Water and oil?
Let’s start by saying this for starters:
WebRTC is VoIP
That said, it is different than VoIP in the most important of ways:
- In the ways entrepreneurs make use of it to bring their ideas to life
- In the ways developers yield it to build applications
Why is that?
Because WebRTC lends itself to two very different worlds, all running over the Internet: The World Wide Web. And VoIP.
And these two worlds? They don’t mix much. Beside the fact that they both run over IP, there’s not a lot of resemblance between them. Well, that and the fact that both SIP and HTTP has a 200 OK message.
Everyone is focused on the browser implementation of WebRTC. But what of the needed backend? Join my free mini video WebRTC course that explains the server story of WebRTC.
If you ever developed anything in the world of VoIP, then you know how calls get connected. You’re all about ring tones and the many features that comprise a Class 5 softswitch. The truth of the matter is, that this kind of knowledge can often be your undoing when it comes to WebRTC.
Here are 10 major differences between developing with WebRTC and developing with VoIP:
#1 – You are No Longer in Control
With VoIP, life was simple. All pieces of the solution was yours.
The server, the clients, whatever.
When something didn’t work, you’d go in, analyze it, fix the relevant piece of software, and be done with it.
WebRTC is different.
You’ve got this nagging thing known as the “browser”.
4 of them.
And they change. And update. A lot.
Here’s what happened in the past year with Chrome and Firefox:
A version every 6-8 weeks. For each of them.
And these versions? They tend to change things in how the browsers change their behavior when it comes to WebRTC. These changes may cause services to falter.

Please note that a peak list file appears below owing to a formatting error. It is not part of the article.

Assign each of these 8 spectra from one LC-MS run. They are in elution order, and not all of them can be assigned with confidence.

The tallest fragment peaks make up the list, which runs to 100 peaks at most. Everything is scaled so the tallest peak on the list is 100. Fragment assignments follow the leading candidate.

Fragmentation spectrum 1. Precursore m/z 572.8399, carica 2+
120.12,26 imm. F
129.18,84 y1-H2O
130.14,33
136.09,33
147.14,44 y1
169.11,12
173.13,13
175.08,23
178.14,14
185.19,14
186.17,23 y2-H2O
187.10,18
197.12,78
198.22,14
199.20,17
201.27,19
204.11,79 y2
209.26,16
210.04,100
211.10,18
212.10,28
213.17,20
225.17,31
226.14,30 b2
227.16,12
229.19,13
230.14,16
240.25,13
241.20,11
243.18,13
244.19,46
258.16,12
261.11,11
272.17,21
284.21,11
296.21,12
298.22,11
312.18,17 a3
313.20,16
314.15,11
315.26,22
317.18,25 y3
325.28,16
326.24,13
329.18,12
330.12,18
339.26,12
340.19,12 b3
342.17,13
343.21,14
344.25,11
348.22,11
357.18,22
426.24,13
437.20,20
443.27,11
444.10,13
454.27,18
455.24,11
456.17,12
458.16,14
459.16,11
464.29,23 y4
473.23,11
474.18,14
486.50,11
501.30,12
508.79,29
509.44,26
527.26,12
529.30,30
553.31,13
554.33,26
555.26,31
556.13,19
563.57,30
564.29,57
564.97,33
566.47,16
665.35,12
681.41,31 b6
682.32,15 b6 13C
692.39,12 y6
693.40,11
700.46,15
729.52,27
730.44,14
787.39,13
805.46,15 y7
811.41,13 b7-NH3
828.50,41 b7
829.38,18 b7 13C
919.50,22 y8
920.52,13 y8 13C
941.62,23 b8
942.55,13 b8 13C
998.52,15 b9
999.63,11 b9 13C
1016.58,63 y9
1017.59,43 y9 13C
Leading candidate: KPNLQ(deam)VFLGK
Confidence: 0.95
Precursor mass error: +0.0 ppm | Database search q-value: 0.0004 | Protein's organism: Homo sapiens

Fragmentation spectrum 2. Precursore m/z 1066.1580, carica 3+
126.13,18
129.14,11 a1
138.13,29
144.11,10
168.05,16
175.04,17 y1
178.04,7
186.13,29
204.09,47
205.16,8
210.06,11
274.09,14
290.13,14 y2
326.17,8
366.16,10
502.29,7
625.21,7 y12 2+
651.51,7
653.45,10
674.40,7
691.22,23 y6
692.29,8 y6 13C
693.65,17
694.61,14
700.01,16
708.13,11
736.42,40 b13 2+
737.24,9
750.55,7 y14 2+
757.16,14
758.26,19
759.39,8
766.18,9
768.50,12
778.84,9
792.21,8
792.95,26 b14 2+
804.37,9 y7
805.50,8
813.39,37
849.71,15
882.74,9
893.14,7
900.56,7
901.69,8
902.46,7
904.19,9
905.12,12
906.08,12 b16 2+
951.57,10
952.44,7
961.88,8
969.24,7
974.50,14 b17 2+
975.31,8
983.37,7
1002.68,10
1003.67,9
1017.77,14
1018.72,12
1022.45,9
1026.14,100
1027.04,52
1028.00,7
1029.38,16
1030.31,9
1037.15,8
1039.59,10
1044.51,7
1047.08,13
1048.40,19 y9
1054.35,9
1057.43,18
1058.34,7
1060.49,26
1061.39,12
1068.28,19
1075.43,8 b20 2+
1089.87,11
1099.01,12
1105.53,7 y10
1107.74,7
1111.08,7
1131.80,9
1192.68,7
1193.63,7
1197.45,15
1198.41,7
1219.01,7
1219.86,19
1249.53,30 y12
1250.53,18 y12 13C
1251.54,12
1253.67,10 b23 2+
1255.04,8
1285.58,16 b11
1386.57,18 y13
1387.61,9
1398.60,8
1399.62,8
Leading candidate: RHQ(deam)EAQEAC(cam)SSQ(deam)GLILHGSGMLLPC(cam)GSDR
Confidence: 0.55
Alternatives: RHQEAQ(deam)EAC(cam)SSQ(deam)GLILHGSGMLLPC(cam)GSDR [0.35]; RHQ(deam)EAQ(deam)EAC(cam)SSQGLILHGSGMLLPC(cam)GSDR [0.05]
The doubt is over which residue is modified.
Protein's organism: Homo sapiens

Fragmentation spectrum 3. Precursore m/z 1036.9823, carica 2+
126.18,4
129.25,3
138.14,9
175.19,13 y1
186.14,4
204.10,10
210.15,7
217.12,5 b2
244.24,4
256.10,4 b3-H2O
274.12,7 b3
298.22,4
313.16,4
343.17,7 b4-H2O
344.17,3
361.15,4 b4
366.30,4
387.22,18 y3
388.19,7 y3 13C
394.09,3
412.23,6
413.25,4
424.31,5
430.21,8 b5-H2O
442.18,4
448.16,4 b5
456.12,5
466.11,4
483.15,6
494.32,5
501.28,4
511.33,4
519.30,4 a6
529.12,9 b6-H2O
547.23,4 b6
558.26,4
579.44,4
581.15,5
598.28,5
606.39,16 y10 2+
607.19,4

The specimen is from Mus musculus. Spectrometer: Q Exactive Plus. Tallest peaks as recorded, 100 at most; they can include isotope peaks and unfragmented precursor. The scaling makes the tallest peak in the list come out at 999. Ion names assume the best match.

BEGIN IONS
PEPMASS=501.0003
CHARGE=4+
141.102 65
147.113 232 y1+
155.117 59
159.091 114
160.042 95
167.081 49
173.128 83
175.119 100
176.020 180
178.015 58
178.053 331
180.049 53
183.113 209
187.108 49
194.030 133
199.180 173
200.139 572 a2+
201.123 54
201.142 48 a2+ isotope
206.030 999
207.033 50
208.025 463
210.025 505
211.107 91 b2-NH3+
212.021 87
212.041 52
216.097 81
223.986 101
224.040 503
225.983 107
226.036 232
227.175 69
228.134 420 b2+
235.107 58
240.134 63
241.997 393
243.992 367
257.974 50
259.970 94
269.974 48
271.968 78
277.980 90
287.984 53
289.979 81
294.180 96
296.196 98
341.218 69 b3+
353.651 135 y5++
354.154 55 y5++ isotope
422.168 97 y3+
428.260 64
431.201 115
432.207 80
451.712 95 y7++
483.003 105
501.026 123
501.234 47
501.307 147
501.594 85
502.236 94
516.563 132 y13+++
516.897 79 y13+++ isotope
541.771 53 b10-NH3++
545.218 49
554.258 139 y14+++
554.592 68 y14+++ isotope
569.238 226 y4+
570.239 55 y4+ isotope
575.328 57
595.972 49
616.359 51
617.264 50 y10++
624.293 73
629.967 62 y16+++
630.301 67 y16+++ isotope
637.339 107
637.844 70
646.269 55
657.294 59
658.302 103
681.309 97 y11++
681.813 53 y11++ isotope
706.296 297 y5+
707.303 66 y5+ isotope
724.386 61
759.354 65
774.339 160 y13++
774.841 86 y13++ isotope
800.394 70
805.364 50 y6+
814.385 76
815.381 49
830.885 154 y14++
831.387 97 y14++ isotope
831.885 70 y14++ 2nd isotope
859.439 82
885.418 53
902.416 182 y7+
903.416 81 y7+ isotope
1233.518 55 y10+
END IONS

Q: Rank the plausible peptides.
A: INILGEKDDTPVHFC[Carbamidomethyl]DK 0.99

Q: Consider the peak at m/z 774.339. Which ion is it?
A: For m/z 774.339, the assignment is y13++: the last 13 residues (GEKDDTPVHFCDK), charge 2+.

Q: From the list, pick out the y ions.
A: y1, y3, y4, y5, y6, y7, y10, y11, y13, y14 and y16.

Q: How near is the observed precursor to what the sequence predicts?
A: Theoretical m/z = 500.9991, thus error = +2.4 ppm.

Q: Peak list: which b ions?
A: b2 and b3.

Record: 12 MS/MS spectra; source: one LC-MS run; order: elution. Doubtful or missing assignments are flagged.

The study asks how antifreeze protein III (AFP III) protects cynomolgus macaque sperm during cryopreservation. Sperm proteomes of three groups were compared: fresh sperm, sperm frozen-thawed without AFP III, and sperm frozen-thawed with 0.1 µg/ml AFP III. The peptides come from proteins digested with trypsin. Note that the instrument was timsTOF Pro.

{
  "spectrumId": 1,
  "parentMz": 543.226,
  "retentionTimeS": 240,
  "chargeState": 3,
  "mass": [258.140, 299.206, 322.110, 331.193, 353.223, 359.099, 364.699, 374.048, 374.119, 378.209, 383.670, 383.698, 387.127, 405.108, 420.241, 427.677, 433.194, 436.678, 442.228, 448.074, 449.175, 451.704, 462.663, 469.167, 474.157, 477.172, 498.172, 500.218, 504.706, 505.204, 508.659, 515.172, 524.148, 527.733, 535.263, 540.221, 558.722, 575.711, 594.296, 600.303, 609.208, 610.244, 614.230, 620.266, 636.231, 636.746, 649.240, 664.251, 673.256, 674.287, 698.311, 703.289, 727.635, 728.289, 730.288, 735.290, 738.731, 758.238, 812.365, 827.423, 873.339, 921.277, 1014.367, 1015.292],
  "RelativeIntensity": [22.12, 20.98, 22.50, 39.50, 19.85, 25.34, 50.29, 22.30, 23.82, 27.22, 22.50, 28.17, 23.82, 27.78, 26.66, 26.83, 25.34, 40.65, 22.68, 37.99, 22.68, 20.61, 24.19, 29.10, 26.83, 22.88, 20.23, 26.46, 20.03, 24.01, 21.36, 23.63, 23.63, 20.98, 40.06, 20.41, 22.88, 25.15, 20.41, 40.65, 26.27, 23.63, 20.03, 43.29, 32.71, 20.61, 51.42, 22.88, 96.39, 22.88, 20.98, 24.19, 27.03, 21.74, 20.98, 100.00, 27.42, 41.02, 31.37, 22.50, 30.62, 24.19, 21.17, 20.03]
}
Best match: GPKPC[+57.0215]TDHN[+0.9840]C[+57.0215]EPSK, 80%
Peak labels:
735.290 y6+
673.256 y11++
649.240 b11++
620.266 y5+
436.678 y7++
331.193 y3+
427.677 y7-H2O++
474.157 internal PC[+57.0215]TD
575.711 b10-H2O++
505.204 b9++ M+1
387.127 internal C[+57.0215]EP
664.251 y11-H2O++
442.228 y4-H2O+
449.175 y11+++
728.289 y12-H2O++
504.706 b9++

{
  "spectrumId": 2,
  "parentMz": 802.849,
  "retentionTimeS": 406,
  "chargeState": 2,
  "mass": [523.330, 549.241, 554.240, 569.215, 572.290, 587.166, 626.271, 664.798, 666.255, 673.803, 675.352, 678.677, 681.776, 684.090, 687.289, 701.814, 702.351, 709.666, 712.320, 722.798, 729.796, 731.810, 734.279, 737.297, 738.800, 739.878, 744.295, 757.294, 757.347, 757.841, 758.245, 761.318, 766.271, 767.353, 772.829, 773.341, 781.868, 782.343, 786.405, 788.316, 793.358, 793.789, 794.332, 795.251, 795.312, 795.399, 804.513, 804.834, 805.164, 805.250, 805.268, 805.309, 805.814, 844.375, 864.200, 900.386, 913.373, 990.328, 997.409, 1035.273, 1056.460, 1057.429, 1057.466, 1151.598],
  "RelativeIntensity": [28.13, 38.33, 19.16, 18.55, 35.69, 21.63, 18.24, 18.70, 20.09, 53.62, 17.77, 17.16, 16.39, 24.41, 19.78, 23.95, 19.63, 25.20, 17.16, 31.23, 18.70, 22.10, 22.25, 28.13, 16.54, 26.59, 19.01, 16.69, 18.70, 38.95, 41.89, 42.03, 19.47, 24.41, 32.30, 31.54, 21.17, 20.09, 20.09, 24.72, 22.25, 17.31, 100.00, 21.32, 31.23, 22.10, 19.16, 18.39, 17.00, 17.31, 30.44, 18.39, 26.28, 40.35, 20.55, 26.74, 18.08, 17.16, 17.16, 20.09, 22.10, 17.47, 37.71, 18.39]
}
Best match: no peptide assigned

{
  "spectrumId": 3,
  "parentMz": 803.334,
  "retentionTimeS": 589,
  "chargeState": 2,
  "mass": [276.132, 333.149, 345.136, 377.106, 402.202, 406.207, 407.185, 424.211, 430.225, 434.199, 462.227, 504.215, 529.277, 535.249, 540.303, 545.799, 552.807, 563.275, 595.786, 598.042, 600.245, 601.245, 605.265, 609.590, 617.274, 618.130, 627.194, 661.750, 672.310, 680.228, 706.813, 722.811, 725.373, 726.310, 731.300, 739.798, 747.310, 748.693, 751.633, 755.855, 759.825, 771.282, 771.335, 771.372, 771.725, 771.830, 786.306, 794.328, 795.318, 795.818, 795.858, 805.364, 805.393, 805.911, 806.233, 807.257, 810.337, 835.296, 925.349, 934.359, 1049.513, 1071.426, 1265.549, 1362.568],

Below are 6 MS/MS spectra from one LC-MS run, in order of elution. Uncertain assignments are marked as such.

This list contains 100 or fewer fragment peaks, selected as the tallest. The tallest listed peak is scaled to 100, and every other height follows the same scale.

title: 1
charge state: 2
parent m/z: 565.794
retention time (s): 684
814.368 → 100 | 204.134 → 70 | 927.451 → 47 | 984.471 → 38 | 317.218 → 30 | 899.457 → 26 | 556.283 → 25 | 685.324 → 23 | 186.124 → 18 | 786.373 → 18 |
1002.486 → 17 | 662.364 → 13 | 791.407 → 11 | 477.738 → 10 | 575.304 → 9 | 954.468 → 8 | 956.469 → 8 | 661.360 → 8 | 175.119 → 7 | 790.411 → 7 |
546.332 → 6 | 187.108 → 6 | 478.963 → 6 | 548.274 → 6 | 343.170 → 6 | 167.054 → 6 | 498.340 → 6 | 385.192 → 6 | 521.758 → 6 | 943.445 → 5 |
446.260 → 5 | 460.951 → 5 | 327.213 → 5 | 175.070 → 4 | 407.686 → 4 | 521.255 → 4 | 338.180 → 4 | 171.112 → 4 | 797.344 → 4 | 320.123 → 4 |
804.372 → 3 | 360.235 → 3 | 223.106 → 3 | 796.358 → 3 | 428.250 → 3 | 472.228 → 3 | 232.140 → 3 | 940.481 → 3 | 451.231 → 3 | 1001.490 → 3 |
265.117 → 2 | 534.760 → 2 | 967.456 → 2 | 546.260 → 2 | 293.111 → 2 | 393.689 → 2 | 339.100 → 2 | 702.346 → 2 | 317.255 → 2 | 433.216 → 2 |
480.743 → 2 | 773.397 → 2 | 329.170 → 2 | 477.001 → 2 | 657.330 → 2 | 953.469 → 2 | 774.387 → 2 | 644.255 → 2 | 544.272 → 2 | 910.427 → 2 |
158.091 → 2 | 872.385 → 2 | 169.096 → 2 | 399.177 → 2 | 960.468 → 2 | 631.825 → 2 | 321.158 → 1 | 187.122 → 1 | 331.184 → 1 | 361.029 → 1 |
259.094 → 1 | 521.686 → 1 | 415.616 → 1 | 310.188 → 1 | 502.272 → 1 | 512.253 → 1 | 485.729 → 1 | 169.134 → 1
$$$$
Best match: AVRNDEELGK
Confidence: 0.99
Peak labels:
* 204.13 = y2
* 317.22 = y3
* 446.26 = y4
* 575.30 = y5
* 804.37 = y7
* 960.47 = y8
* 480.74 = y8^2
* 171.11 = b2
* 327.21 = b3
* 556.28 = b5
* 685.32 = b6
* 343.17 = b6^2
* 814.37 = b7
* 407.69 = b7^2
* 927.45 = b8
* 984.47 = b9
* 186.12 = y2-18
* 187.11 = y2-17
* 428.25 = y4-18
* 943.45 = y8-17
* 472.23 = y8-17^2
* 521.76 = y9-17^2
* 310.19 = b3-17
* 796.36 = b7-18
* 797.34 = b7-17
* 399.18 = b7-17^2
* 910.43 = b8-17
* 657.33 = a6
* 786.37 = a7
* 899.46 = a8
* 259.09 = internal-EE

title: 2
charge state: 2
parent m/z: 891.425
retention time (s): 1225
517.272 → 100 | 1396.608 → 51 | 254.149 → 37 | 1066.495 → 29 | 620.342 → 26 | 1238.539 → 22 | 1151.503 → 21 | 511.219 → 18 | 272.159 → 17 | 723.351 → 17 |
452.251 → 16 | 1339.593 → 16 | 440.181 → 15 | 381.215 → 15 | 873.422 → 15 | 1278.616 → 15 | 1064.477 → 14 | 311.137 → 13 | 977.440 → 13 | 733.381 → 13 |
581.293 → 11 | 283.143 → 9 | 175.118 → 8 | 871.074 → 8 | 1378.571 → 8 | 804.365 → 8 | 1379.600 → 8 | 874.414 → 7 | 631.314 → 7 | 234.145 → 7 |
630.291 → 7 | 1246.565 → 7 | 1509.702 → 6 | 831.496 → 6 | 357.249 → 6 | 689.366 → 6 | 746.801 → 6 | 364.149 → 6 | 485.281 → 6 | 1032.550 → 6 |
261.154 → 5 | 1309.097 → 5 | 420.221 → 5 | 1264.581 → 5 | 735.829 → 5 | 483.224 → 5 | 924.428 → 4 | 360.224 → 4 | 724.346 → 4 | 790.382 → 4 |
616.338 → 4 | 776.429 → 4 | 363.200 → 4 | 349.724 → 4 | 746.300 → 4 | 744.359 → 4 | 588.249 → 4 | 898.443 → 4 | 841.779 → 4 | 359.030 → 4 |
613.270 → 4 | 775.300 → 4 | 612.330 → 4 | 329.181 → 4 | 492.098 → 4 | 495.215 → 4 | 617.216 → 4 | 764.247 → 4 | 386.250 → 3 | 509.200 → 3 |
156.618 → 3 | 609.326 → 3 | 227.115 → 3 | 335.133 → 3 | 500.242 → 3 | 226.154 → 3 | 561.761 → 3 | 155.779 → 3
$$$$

These changes means that:
- You are not in control over the whole software running your service
- You are not in control of when pieces of your deployment get upgraded (browsers will upgrade without you having a say in it)
VoIP doesn’t work this way.
You develop, integrate, deploy and then you decide when to upgrade or modify things. With WebRTC that isn’t the case any longer.
You must continuously test against future browser versions (beta, unstable, Canary and nightly should become part of your vocabulary). You need to have the means to easily and quickly upgrade a production service – at runtime. And be prepared to do it rather frequently.
My pedigree comes from VoIP.
I am a VoIP developer.
I did development, project management, product management and then been a CTO of a business unit where what we did was develop VoIP software SDKs that were used (and are still used) in many communication products.
I am a great developer. Really. One of the best I know. At least when it comes to coding in C.
VoIP was traditionally developed in C/C++ and Java.
Three main reasons I can see for it:
- Fashion. Node.js is fashionable and new. WebRTC is also new, so there’s a fit
- Asynchronous. The signaling in WebRTC needs to be snappy and interactive. It needs to have a backend that can fit nicely with its model of asynchronous interactions and interfaces. Node.js offers just that and makes it easier to think of signaling on the frontend and backend at the same time. Which leads us to the third and probably most important reason –
#3 – A Big Island